One of the best parts about talking with avid newspaper readers on a daily basis is the realization that no two subscribers read the paper the same way. Or care about the same things.
Some love the hard news. Most love the Northwest section. A few admit they only glance at the headlines, look at the pictures and read the photo cutlines. There are those who love the sports section and those who don’t understand why we even bother with a sports section.
For many, the puzzles are the most important ritual of the day. The Spokesman-Review is one of the last newspapers in the Pacific Northwest to run daily TV listings, yet you wouldn’t believe the angry calls we got when we cut those listings to just our local stations on some days a week.
I haven’t been called names like that since the third grade.
Then there are the comics. This is one of just a handful of newspapers that still runs the comics in full color seven days a week. For most newspapers, Sunday is the only day when the comics are in color.
Here’s something that might surprise most people: I’m just like the rest of our subscribers. There are some sections I can’t wait to see each morning and others I typically skip – both before and after they’re published.
Unless a letter addressed to our building begins with the words “Dear Rob Curley” and it ends up directly on my desk, then I stay as far away from the “Letters to the Editor” as humanly possible. My life is stressful enough already. (Hint: the firstname.lastname@example.org email address doesn’t go to me and is only forwarded to me when it’s actually meant for me … and that’s the case at most daily newspapers in the nation.)
However, the biggest surprise for most people is when they find out I don’t read the comics. I’m not even sure why I don’t. I love happiness and delight. Considering that, the comics page feels like a place I’d visit most mornings.
Calvin and Hobbes stopped in 1995. Charles Schulz died in 2000. Seems like I stopped reading the comics somewhere around there.
Like at most newspapers across the nation, the Sunday comics that appear in The Spokesman-Review are sent directly to the newspaper’s printing and production facility, where they are typically printed two weeks before they are delivered to subscribers. Even the daily comics, puzzles and syndicated listings content arrive early and are placed on our pages by other parts of our organization.
In most cases, few editors – let alone me – see those pages before they are printed.
They might as well be done by Keebler elves. It’s like magic or some sort of daily miracle.
That’s why in February, when I started getting emails about “Non Sequitur” and some sort of foulness involving President Trump, well, let’s just say that I know the definition of “non sequitur” and it didn’t seem that unusual to me.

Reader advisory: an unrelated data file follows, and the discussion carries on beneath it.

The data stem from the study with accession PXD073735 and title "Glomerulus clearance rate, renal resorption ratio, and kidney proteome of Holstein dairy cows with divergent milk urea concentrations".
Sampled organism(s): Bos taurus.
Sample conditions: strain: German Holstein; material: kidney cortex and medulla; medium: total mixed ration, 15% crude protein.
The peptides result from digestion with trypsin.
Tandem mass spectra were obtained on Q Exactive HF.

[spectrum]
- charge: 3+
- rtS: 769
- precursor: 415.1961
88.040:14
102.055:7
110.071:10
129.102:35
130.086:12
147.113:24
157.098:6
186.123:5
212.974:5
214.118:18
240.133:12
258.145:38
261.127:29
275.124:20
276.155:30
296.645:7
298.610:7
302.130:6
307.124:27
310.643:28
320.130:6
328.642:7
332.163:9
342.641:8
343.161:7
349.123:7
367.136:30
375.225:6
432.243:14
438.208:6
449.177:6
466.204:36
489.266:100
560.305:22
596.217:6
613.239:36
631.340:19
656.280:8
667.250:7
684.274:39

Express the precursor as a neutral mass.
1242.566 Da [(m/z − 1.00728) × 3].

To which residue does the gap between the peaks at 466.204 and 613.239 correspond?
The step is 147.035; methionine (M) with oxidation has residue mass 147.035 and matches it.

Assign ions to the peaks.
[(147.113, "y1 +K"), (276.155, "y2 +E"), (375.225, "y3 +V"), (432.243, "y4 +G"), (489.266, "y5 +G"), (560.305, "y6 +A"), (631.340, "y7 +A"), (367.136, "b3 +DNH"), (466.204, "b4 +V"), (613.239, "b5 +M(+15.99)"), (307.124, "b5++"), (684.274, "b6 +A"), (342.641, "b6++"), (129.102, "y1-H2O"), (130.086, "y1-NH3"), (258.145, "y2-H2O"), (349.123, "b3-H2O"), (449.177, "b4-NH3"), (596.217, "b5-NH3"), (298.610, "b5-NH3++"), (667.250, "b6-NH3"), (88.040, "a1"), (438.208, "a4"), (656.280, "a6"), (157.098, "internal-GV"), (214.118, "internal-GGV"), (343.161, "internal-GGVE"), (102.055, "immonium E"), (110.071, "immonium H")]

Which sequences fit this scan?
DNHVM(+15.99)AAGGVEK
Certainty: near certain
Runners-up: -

Then it finally hit me that the “Non Sequitur” comic that ran in our newspaper that Sunday had a hidden message in it. Not some hidden metaphorical message. There were some very tiny words in the bottom of the comic that sure seemed to tell the president to engage in some sort of self-breeding … only said in a way more explicit manner.
Ralphie got his mouth washed out with Lifebuoy soap for using the same word. Almost left the poor kid blind.
Well, you probably know the end of this story, especially if you’re one of those people who reads the comics each day in The Spokesman-Review. Like many newspapers across the nation, The Spokesman-Review quit running Wiley Miller’s popular “Non Sequitur” comic.
What he had done was something that would easily get a local reporter fired. You just don’t sneak things like that in a newspaper. If you do, you are almost always going to get asked to have your success someplace else, if you know what I mean.
And without a letter of recommendation.
Miller was apologetic. Even embarrassed, telling the Cleveland Plain Dealer it was “the dumbest and most dumbfounding thing I’ve done in my sixty-seven years on this planet. Remorse is an understatement. I’m gutted by my own poor judgment.”
Forgiving is one thing. Forgetting is harder – both the good and the bad.
After a few weeks, the notes began arriving at my desk and in my email basically saying some sort of variation of: “What he did was awful, but I sure do miss his cartoon.”
You wouldn’t believe how many notes I still get each week saying that even after several months, they still miss the irreverence of “Non Sequitur” each morning.
Then it hit us. Why not let our readers decide? This is as much your newspaper as it is our newspaper.
Do you accept Miller’s apology? Would you like to see “Non Sequitur” return to the pages of The Spokesman-Review?
We’ve created a special email address and phone number for you to call to tell us. You can send us your answer to email@example.com or leave us a message at (509) 459-5149.
We’re going to check these for the next few weeks. Then we’ll write a story telling you all what our readers decided.
And don’t worry, we’re not going to draw a conclusion that does not logically follow from the previous argument or statement.
Because that would be a non sequitur.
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